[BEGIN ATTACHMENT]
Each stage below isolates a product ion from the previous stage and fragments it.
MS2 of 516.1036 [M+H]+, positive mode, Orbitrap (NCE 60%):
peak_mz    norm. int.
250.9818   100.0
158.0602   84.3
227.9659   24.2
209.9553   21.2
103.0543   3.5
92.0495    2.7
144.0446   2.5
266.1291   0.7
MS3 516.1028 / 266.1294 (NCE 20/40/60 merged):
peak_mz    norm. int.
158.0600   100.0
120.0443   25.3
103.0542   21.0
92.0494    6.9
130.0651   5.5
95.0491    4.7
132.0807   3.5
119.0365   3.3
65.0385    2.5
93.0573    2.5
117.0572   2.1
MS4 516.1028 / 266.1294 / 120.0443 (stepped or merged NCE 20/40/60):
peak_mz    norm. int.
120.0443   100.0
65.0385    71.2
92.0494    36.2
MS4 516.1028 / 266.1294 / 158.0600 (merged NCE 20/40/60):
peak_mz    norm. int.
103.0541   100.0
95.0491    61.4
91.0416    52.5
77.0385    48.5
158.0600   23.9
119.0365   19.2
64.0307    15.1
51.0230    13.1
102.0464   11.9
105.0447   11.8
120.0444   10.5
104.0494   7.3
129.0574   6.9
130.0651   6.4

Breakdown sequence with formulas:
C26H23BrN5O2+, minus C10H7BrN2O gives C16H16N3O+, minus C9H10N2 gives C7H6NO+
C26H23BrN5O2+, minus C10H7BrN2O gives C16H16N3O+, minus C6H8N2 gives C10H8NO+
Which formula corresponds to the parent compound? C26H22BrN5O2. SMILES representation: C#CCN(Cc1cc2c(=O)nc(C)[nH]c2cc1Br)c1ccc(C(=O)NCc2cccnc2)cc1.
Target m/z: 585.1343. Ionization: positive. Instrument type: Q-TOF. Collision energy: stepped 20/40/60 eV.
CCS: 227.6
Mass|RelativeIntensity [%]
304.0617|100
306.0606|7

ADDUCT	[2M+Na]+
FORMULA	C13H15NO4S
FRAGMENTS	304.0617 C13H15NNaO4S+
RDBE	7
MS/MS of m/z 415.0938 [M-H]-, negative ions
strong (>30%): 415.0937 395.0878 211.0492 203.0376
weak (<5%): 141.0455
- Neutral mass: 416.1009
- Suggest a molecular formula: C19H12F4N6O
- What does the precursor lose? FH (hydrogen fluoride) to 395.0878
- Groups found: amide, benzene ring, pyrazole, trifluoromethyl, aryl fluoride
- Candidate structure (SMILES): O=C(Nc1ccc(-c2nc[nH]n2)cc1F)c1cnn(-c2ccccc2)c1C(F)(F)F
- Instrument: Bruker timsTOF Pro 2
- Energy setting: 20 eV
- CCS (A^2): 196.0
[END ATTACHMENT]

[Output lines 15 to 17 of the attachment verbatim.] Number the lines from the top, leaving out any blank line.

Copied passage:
120.0443   25.3
103.0542   21.0
92.0494    6.9